During a special public meeting Tuesday, the South Portland City Council approved an agreement to extend the temporary transitional housing of migrants at the Howard Johnson Hotel for an additional 12 months.
Hotels were being used as temporary housing for the city’s homeless population since the onset of the COVID-19 pandemic, but as the pandemic came to a close, federal and state funding dried up.
At its peak, over 1,000 homeless migrants and some Mainers were being sheltered in hotels off the Maine Mall Road in South Portland.
As of June 21, 2023, six hotels were still renting 128 rooms that provided shelter to 367 adults and children.
In April, the City Council imposed a June 30 deadline for all hotels in the city to cease acting as de facto shelters.
Earlier this month, migrants had reached a deal with the owner of the Howard Johnson Hotel to extend their stay until July 31, a deal that the city was not involved in.
After Tuesday’s agreement however, all “unhoused people” who currently remain in the six South Portland hotels will be moved to Howard Johnson, and will be allowed to stay until June 30, 2024.
The agreement was originally proposed to the City earlier this month, and aims to provide shelter and support services to the 367 “asylum-seeking individuals,” 165 of whom are children, to remain in South Portland hotels.
The City Council will have further discussions about not bringing fines or enforcement actions against the hotels for guests being transferred to the Howard Johnson throughout July.
Prior to this agreement, these individuals had no other immediately available housing options, and would be evicted after June 30.
Highlights of the agreement include:
- The State will pay for the costs to house these families/individuals and will also pay for Catholic Charities to provide support services;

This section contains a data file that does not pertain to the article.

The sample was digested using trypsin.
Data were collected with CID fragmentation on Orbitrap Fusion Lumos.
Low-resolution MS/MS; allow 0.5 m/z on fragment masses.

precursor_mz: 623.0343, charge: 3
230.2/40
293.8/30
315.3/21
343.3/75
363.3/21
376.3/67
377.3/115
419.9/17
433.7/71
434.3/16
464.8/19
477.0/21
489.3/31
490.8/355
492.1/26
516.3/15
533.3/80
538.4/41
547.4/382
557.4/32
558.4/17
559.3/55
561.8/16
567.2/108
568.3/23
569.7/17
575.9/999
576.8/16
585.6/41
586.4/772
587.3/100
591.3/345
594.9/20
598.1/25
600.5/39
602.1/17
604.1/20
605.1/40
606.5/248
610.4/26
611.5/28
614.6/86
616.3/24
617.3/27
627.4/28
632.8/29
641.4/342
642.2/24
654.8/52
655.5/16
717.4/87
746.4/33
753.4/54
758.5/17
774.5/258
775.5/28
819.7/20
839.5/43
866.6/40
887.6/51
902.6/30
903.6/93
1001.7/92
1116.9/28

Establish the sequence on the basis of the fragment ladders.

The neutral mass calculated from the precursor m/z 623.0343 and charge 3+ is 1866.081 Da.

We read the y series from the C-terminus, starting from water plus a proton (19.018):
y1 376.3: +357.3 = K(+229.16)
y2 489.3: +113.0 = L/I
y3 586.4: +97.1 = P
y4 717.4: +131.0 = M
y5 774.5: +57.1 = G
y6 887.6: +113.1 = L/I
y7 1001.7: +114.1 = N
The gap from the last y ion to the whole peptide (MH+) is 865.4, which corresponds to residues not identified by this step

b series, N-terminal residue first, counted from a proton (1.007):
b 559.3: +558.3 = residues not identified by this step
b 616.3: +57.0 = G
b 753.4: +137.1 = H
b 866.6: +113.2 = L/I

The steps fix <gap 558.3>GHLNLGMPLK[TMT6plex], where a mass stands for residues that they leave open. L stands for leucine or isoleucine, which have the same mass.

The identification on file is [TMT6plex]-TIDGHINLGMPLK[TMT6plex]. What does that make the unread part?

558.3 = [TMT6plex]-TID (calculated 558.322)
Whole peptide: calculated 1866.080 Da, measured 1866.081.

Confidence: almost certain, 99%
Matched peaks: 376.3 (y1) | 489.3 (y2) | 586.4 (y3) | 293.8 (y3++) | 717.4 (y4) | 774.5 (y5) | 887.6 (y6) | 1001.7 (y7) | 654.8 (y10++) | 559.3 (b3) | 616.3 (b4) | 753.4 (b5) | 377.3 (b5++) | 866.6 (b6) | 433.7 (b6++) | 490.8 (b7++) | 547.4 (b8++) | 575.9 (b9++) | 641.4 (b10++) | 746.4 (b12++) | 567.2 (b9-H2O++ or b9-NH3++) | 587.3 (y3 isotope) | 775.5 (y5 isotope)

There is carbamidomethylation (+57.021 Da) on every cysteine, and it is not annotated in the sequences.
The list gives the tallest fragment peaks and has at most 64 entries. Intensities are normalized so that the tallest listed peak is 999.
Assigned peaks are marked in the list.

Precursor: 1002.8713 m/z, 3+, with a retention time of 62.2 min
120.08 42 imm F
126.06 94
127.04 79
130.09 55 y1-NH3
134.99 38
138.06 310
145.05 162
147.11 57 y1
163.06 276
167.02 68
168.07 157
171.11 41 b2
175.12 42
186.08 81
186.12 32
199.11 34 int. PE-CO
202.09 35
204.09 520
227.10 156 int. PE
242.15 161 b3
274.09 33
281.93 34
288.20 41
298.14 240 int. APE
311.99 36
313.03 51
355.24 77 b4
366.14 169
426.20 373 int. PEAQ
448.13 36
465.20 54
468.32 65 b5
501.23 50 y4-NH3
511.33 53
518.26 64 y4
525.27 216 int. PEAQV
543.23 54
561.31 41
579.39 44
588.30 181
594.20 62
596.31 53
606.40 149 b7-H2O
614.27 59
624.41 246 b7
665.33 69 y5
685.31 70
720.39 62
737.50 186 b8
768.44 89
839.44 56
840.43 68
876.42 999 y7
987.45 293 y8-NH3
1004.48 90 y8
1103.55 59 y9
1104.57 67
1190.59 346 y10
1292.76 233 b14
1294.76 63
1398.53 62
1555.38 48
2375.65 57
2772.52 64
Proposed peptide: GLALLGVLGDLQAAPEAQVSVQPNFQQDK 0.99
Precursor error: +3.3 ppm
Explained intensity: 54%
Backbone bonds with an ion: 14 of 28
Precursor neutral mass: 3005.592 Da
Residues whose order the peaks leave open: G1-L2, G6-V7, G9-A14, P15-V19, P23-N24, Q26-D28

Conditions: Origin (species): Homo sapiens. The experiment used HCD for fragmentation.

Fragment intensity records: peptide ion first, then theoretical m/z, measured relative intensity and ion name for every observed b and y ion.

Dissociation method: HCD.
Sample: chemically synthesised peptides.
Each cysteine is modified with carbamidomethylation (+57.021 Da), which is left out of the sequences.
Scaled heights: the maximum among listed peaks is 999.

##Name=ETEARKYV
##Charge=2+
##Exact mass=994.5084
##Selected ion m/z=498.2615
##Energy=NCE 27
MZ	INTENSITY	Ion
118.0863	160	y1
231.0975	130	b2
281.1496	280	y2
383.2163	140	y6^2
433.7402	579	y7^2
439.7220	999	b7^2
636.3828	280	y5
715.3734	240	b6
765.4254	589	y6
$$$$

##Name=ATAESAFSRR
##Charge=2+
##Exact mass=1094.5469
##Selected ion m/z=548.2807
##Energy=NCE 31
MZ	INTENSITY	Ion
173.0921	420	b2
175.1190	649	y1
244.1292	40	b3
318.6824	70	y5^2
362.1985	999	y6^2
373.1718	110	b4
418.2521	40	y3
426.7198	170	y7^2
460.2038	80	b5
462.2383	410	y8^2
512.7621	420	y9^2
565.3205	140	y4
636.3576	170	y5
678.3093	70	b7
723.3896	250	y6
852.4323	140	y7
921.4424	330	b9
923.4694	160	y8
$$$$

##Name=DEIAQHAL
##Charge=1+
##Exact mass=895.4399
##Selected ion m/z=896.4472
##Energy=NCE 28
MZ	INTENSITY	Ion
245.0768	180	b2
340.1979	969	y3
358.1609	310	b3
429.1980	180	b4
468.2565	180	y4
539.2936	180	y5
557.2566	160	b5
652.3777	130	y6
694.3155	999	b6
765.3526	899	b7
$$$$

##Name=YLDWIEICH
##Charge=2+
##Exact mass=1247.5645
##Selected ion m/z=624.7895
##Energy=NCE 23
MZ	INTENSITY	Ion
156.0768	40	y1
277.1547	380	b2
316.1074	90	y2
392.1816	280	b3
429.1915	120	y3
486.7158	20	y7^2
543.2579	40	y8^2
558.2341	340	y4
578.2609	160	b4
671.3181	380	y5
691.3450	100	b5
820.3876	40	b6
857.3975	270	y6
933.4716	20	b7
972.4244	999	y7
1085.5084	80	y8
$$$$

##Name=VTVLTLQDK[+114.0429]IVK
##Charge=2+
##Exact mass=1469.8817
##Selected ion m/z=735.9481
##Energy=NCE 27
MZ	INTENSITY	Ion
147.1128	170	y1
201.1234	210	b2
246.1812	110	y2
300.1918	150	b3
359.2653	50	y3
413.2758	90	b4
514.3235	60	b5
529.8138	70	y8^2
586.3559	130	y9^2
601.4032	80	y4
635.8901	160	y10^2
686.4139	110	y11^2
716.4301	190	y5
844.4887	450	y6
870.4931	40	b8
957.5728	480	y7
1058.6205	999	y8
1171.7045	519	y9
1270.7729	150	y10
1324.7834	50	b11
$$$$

- Any General Assistance funds sought by the hotel guests for items such as food, diapers, etc., will be reimbursed 100 percent by the State up to a $65,000 cap;
- The State will set aside $135,000 to reimburse the City for unpaid ambulance calls and to hire a temporary health specialist, if needed;
- No new families or individuals will be allowed to be placed at Howard Johnson, and when any guest leaves the hotel after finding other housing, neither the State nor the hotel can backfill their room with other asylum seekers;
- Howard Johnson is required to notify their guests monthly about the June 30, 2024 deadline and remind them that they must find other housing arrangements by that date.
“By approving this agreement, we are preventing hundreds of people, including 165 children, from being on the streets with nowhere to go come July 1,” said South Portland Mayor Kate Lewis. “We are also ensuring that the State provides the financial and social support necessary as they transition to more stable housing over the next year.”
The Fiscal Year 2024 School Budget includes funds for serving the school-aged hotel guests, and no additional requests for funding are expected from the South Portland School Department as a result of this agreement, according to the city’s Wednesday press release.
“As South Portland hotels wind down their shelter operations, this agreement between the City and MaineHousing provides a 12-month safety net for the unhoused individuals and families who have not yet been able to secure housing to do so,” said City Manager Scott Morelli.
“Because the State of Maine is covering costs for unhoused at Howard Johnson for the duration of the agreement, South Portland taxpayers will not be impacted by increased GA demand after June 30,” Morelli said.
“Thanks to this agreement, we also avoid the scenario where the hundreds in South Portland hotels who have yet to find housing are living on the streets as of July 1—something we never hoped to see happen,” he said.
Morelli expressed his appreciation to the Governor’s Office and State Legislature for “stepping up to provide this funding,” and said he “looks forward to working with the various stakeholders as all unhoused transition to alternative living arrangements prior to next year’s deadline.”
“The City will be keeping close tabs on the progress to make sure that we’re not in the same position next summer, as Council has made clear that this is a one-year deal,” he added.
As a result of new South Portland city ordinances that went into effect in April, organizations interested in establishing a homeless shelter in South Portland now have a pathway to do so.